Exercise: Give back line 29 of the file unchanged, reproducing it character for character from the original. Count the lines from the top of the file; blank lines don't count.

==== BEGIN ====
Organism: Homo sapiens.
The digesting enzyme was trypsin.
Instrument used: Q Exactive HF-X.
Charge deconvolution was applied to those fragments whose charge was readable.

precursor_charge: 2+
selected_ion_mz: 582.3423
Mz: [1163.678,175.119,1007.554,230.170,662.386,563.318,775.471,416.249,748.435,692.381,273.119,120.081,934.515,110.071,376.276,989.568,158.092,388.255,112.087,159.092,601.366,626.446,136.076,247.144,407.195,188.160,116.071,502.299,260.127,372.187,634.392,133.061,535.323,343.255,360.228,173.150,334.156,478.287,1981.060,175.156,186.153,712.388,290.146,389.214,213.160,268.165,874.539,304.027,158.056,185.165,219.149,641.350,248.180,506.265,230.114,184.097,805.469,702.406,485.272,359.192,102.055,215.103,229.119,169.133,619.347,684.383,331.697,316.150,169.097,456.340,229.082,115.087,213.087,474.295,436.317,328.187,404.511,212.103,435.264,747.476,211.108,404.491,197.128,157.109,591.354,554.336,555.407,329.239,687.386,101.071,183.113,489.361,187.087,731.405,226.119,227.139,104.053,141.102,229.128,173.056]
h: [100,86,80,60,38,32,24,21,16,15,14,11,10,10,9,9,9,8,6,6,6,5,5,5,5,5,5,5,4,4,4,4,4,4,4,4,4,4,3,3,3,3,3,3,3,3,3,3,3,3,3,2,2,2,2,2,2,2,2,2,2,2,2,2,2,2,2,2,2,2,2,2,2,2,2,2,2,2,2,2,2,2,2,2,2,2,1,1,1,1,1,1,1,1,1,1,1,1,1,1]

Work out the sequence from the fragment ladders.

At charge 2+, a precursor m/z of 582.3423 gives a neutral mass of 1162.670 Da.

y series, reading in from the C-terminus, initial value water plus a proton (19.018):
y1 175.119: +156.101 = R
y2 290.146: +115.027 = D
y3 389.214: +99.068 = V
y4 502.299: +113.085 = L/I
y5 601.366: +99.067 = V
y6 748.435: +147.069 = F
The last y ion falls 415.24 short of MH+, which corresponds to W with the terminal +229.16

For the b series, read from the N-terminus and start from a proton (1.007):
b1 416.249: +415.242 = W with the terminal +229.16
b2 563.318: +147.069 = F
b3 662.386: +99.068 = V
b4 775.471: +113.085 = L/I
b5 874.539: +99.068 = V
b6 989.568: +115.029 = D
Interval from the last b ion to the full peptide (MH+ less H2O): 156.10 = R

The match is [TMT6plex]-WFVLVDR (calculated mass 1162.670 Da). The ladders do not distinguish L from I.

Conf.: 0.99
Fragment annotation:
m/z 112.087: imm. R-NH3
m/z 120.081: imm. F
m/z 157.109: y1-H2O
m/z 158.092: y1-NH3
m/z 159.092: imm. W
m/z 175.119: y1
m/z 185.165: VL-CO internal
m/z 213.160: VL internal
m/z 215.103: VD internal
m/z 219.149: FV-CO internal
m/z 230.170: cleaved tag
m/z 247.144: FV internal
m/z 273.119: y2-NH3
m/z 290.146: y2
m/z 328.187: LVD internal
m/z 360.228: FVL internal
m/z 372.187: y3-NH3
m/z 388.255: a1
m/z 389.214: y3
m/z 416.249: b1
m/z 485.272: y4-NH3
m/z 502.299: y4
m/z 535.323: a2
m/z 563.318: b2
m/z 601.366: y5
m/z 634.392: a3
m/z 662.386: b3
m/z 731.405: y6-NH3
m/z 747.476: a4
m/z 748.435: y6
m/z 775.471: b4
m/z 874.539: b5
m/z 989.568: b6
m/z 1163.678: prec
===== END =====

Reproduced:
Fragment annotation: